Fascinating Infographic: What Solar Investors Really Want

by Zachary Shahan.

Sara Rafalson of Sol Systems recently sent along an infographic on What Solar Investors Want that her company put together. This isn’t just another flimsy infographic, though. The data came from “a year of our Project Finance Journals, which we distribute on the 15th of every month to approximately 2700 industry professionals” Sara noted. She also commented on why there was even a need for such an infographic:

The shortage of project finance is a limitation to the non-residential, commercial and industrial (C&I) sector of the solar market. Especially compared with other sectors of the market, C&I distributed generation solar is plagued with high transaction costs and a lack of standardization. Though there is no shortage of solar investors trying to break into the promising solar asset class, there is a true shortage of financeable, quality project pipeline. This lack of financeable deal flow is stifling the market and limiting the growth potential of the U.S. solar industry.

So, with that background out of the way, let’s start offering investors more financeable solar projects! Here’s how:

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This article, What Solar Investors Want (Infographic), is syndicated from Clean Technica and is posted here with permission.

About the Author

 

Renewable Energy. Zachary Shahan.Zachary Shahan is the director of CleanTechnica, the most popular cleantech-focused website in the world, and Planetsave, a world-leading green and science news site. He has been covering green news of various sorts since 2008, and he has been especially focused on solar energy, electric vehicles, and wind energy for the past four years or so. Aside from his work on CleanTechnica and Planetsave, he’s the Network Manager for their parent organization – Important Media – and he’s the Owner/Founder of Solar Love, EV Obsession, and Bikocity. To connect with Zach on some of your favorite social networks, go to ZacharyShahan.com and click on the relevant buttons.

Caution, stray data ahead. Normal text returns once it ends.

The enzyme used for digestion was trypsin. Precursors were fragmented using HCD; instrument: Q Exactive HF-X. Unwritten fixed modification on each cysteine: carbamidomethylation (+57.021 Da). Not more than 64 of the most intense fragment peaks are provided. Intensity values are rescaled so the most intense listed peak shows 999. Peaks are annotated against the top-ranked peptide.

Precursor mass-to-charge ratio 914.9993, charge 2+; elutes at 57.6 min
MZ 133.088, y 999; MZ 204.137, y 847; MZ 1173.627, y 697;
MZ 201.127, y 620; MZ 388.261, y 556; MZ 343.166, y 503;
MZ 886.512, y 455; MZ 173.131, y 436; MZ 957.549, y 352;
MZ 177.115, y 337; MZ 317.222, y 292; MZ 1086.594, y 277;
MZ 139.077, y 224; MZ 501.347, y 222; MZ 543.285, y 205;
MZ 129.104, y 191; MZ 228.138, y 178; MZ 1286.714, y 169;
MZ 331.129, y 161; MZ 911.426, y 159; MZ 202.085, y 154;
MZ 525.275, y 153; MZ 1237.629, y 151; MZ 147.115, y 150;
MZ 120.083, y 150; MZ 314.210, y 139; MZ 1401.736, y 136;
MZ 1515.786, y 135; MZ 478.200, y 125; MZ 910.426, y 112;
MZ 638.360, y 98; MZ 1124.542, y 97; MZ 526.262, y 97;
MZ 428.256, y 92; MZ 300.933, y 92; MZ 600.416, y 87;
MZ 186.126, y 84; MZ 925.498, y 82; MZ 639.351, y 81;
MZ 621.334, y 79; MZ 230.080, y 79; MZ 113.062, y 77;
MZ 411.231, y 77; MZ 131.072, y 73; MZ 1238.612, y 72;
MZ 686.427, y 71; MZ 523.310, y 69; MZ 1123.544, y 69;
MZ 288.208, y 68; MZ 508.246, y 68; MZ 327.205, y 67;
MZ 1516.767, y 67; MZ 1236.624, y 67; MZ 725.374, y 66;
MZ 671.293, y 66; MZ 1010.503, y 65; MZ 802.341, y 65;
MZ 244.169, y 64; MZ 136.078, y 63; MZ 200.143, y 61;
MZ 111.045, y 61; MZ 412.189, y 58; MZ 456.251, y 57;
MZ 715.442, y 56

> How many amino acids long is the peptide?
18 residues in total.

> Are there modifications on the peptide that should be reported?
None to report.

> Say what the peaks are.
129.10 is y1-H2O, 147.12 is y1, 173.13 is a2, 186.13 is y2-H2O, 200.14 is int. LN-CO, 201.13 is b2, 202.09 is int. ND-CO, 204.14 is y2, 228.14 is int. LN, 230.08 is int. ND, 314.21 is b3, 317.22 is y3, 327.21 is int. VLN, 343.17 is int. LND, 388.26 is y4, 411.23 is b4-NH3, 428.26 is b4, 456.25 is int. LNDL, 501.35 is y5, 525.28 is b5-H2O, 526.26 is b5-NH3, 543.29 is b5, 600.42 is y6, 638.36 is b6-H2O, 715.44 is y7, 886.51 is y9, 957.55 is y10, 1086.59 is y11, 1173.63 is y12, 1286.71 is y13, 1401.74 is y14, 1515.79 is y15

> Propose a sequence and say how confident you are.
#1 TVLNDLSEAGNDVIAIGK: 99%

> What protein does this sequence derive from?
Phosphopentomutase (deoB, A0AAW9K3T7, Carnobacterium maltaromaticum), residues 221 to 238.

DOE Calls For Lowering The Soft Costs Of Solar

by Zachary Shahan.

SunShot Infographic
DOE SunShot Infographic. Courtesy of U.S. Department of Energy.

The US Department of Energy (DOE) and many others have identified the “soft costs” of solar as the biggest cost barriers that need to be knocked down in order to unleash a true solar revolution in the US. As I’ve noted previously, the soft costs of solar are enormously larger in the US than in the much more mature German solar market, making the overall cost of going solar in Germany about half what it is in the US. The DOE’s response? The SunShot Initiative, which many CleanTechnica writers have covered at one point or another, but none as much as Tina. There’s a lot going on there to bring down the cost of solar in the US, and there are clear successes already, but the DOE is looking for even more applications.

The DOE just sent along an article by the DOE’s solar program manager, Minh Le, as well as a related infographic (below). The article intro, titled “Breaking Down Barriers,” is as follows: “New research shows that the non-hardware “soft costs” of a solar energy system – such as permitting, customer acquisition, and operations – now account for up to 64% of the total price of installing residential solar energy systems in the United States. As the cost of solar panels and other hardware have dropped tremendously, soft costs are soaring. These costs also stand as the greatest barrier to deploying more residential solar energy systems throughout the country. That’s why the Energy Department’s SunShot Initiative is working to lower soft costs in order to make solar energy fully cost-competitive with traditional energy sources by 2020.”

Le goes on to note the progress of SunShot winner EnergySage (which we’ve covered in depth and love) as well as recent winners kWh Analytics and Folsom Labs.

Additionally, Le notes what the SunShot folks are looking for and how easy it is to apply: